Despite Lukewarm Critics, Audiences Flock To Netflix's 'Murder Mystery' NPR's Michel Martin speaks with journalist David Sims about the new Netflix movie Murder Mystery and what makes a good movie for a streaming platform versus what does well in theaters.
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Despite Lukewarm Critics, Audiences Flock To Netflix's 'Murder Mystery'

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Despite Lukewarm Critics, Audiences Flock To Netflix's 'Murder Mystery'

Despite Lukewarm Critics, Audiences Flock To Netflix's 'Murder Mystery'

Despite Lukewarm Critics, Audiences Flock To Netflix's 'Murder Mystery'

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NPR's Michel Martin speaks with journalist David Sims about the new Netflix movie Murder Mystery and what makes a good movie for a streaming platform versus what does well in theaters.

MICHEL MARTIN, HOST:

Finally today, do you love who-done-its, inheritance schemes, shots of the Italian coast? How about Adam Sandler and Jennifer Aniston? Then Netflix has a movie for you. It's called "Murder Mystery," and it's exactly that. It's about an elderly rich guy who's murdered on his yacht, and an unsuspecting American couple - Sandler and Aniston - are caught up in finding the killer, but with all the goofy touches that you'd expect from an Adam Sandler movie.

(SOUNDBITE OF FILM, "MURDER MYSTERY")

JENNIFER ANISTON: (As Audrey Spitz) I'm so sorry. Would you like us to leave?

ADAM SANDLER: (As Nick Spitz) We could - I don't know how we're getting out of here though. We're out to sea. Is there an Uber for boats or?

ANISTON: (As Audrey Spitz) Out of the room, Nick.

SANDLER: (As Nick Spitz) Out of the room? We can go out of the room, absolutely.

MARTIN: Well, the critics have been, shall we say, lukewarm. But the audience doesn't care. Netflix is reporting that more than 30 million account holders watched "Murder Mystery" in the first three days it was up on the platform, which would be record-setting numbers. And we don't have any special plans tonight, so we were wondering if "Murder Mystery" should be part of it. So we've called David Sims. He writes about culture at The Atlantic. And he watches films like "Murder Mystery" so we don't have to. David Sims, welcome. Thanks so much for joining us.

DAVID SIMS: Hi. Thank you for having me.

MARTIN: So let me just establish something upfront. As I understand it, there's no independent verification of Netflix numbers. And I've also heard that Netflix only tends to release figures when they have good news. Is this true?

SIMS: Yeah. There's no Nielsen ratings system, no sort of independent agency that oversees companies like Netflix. So it's hard to know any more detail on what that means.

MARTIN: OK. But that's still a lot of humans who watched it (laughter). So what is it that you think works so well on streaming? And I kind of wonder whether you could take this movie and put it in the theater and it would do the same thing.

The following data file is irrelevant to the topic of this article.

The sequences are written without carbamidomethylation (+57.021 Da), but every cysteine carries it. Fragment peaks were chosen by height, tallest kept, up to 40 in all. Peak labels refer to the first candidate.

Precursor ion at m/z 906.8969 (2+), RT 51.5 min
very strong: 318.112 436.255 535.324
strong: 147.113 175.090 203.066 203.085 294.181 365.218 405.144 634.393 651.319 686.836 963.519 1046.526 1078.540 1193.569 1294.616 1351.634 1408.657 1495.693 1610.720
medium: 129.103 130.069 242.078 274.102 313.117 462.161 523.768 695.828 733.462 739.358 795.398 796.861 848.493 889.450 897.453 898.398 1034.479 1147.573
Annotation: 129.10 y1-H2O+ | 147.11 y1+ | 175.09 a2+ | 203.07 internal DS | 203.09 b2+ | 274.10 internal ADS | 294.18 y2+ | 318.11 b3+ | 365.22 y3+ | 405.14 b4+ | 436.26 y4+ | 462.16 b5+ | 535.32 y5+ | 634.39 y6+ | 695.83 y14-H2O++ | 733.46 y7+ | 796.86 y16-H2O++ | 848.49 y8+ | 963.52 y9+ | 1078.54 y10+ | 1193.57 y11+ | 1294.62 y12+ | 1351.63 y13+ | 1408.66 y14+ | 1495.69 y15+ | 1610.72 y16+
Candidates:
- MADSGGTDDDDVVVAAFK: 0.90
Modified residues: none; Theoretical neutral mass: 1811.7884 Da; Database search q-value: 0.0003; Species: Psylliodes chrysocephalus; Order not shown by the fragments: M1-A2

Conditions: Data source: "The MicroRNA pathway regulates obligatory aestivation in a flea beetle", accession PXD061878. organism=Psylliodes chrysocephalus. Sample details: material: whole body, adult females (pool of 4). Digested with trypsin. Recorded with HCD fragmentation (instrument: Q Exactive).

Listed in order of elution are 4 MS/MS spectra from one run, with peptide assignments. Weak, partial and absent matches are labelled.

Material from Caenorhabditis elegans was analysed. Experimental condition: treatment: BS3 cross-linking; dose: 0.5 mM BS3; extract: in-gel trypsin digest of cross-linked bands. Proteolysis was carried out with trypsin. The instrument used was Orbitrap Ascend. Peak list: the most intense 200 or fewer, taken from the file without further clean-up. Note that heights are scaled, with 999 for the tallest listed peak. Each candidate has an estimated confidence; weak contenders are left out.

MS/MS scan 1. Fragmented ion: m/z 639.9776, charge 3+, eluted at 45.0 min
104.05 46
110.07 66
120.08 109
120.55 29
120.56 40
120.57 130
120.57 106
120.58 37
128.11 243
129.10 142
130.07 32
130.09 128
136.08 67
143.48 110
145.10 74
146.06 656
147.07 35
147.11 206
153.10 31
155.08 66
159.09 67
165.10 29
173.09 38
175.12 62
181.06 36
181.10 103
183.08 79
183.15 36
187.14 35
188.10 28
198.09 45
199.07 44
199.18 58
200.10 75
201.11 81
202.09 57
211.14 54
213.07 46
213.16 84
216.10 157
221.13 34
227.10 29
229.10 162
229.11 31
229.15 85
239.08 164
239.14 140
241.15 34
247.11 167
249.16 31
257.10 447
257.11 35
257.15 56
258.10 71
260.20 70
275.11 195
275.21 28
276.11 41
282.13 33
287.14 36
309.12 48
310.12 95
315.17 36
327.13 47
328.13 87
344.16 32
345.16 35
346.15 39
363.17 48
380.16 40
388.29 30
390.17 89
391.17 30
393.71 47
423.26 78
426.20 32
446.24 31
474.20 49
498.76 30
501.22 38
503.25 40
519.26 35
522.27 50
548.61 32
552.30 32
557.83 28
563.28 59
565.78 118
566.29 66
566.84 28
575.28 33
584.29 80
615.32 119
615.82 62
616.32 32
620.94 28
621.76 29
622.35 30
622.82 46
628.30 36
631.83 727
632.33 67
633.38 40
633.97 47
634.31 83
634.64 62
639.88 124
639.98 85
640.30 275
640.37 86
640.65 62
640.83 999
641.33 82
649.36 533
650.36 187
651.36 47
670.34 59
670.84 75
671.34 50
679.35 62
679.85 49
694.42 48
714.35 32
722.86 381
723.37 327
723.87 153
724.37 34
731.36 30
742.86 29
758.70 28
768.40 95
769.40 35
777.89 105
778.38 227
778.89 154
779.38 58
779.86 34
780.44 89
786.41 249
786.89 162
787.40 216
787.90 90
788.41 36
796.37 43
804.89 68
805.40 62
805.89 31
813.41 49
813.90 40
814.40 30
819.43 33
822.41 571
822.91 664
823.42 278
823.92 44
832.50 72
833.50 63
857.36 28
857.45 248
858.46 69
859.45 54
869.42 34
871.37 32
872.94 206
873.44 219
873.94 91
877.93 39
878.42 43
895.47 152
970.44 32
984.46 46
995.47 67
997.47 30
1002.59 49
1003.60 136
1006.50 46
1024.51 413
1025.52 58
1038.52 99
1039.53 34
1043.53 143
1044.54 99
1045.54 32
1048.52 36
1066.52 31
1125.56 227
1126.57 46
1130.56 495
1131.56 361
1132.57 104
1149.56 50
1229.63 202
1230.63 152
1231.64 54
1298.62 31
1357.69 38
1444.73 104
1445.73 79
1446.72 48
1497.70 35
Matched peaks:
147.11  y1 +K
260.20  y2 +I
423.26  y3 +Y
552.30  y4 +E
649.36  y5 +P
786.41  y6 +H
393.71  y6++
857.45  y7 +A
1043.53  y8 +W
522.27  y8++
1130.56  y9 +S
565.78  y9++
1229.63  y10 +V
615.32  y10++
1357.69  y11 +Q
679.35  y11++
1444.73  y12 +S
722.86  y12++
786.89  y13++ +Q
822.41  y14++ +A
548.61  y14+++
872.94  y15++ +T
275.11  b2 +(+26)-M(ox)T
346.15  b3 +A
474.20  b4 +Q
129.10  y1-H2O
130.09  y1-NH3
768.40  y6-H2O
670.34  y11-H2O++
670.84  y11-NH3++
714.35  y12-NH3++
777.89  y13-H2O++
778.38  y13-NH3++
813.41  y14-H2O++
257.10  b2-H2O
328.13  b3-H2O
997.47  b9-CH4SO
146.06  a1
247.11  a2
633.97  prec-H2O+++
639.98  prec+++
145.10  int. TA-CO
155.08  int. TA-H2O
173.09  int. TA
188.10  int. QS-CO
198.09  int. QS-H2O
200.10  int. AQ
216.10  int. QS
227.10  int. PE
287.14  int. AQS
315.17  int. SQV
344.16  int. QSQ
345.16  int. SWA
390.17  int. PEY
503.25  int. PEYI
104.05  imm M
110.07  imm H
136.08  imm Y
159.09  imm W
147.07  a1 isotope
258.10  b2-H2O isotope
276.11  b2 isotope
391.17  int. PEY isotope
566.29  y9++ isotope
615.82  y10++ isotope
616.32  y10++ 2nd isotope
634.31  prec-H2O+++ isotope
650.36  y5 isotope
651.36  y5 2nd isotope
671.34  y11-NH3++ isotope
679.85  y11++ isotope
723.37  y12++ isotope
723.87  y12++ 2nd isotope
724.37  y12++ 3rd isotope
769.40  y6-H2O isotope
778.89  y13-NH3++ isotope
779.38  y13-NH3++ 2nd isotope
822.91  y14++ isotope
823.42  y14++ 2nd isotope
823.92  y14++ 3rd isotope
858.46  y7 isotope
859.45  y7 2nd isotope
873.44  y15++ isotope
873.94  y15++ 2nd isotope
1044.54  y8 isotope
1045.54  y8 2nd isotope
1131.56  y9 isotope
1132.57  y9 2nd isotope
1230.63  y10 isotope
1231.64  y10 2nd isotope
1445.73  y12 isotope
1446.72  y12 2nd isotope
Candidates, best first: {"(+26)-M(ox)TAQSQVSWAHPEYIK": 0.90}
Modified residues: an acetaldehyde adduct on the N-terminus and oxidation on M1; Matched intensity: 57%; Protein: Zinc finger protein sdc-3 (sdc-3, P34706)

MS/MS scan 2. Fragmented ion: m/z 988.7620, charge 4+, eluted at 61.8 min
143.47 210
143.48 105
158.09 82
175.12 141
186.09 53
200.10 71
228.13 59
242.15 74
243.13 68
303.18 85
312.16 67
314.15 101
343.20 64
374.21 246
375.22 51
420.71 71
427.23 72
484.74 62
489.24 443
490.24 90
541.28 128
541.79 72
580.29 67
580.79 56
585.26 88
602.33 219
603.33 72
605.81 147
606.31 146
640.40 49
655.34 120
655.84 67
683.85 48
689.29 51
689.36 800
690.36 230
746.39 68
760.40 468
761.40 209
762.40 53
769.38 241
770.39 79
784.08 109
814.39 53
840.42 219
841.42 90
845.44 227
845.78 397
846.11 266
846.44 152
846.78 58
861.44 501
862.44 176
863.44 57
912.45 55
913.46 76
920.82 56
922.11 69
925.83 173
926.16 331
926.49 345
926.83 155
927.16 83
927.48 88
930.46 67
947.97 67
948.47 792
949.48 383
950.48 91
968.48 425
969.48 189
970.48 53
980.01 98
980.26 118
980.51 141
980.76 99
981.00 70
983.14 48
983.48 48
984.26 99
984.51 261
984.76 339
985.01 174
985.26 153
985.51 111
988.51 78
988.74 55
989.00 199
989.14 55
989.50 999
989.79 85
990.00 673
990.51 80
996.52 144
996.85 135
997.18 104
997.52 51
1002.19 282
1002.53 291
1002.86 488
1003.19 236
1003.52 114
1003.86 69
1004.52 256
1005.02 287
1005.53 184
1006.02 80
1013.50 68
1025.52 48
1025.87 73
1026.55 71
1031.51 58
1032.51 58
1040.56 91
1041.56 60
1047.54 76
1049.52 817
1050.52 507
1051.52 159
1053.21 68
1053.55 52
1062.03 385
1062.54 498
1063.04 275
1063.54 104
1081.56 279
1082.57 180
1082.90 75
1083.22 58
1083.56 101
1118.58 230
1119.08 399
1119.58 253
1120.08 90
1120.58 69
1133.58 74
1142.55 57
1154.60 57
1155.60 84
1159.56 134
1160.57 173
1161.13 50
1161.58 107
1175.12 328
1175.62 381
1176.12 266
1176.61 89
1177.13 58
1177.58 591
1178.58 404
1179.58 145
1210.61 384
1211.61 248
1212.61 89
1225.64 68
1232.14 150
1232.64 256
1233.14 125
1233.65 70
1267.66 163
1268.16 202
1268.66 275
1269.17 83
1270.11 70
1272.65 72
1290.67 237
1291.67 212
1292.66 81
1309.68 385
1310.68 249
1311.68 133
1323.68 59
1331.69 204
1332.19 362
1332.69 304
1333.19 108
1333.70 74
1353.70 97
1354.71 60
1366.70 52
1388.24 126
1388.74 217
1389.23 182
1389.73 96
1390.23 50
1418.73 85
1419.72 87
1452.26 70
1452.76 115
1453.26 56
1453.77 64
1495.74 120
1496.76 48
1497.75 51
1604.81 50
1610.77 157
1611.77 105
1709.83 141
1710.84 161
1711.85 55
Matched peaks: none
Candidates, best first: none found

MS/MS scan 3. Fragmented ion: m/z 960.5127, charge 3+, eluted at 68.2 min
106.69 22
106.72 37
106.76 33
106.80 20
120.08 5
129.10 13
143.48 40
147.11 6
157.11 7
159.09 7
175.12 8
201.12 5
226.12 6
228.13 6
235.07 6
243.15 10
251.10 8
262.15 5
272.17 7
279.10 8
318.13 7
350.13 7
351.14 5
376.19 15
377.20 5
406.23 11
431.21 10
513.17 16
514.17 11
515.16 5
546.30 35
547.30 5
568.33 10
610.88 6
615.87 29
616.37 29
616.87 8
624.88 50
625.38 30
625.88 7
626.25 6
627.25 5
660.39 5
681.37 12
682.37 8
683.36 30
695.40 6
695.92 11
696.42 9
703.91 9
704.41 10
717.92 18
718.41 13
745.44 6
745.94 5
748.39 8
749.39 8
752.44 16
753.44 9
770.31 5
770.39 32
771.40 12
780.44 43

SIMS: I think that a few decades ago, when the theater experience was the way that everyone took movies in, yes, you could take a movie that was this sort of routine and it'd probably do just fine. But these days, people really only like to go to the theater for really big experiences like global franchise movies, things like that. And so Netflix is putting out the kind of movies that are just sort of light entertainment - comedies, romances that are easy to enjoy but, like, maybe would be hard to justify spending 20, 30 bucks on a movie ticket and popcorn and all that to go see outside of your house. And "Murder Mystery" is like a very big, colorful whodunit in Europe with a bunch of characters who are very wacky. And there's a murder to solve. And Adam Sandler, who is a very recognizable star, and Jennifer Aniston are in the middle of it, sort of trying to put it all together.

MARTIN: But, you know, this weekend, one of the things that interesting things have happened this week is that Netflix announced some of the series that it is canceling for 2019.

SIMS: Yes.

MARTIN: You know, what do you think is the calculation here? It would seem like Netflix would be the perfect place for some niche programming, right?

SIMS: Yes. Well, initially, Netflix would order shows and continually renew them. But the company has realized that the more seasons you produce, you're not going to hook in new viewers. And so the sort of dedicated fans of the shows are being taken aback because it's sort of counter to the first few years of the service where, really, nothing got canceled. Because we don't have the ratings data, we really don't know how well any of these things are doing. It's all sort of on word of mouth. And so if Netflix says, well, we're canceling it because the ratings are bad, there's nothing to sort of verify that against.

MARTIN: All right. David, before we let you go, I'm going to put you on the spot here.

SIMS: Sure.

MARTIN: Kind of available tonight - kids are at camp, no big plans - should I watch "Murder Mystery" or should I, I don't know, go work out?

SIMS: For one, you could work out and watch "Murder Mystery." You could pretty much do anything and watch "Murder Mystery." That's sort of the point of the movie, I think, is if you want to catch up on your emails, if you want to, like, fold laundry, if you want to go to the gym and just sort of have it on in the background, you're totally going to be able to follow it. So if you just sort of want something to help pass the time, that's that's what it's there for.

MARTIN: That was David Sims. He's a staff writer for The Atlantic, where he writes about culture. David, thanks so much.

SIMS: Thank you.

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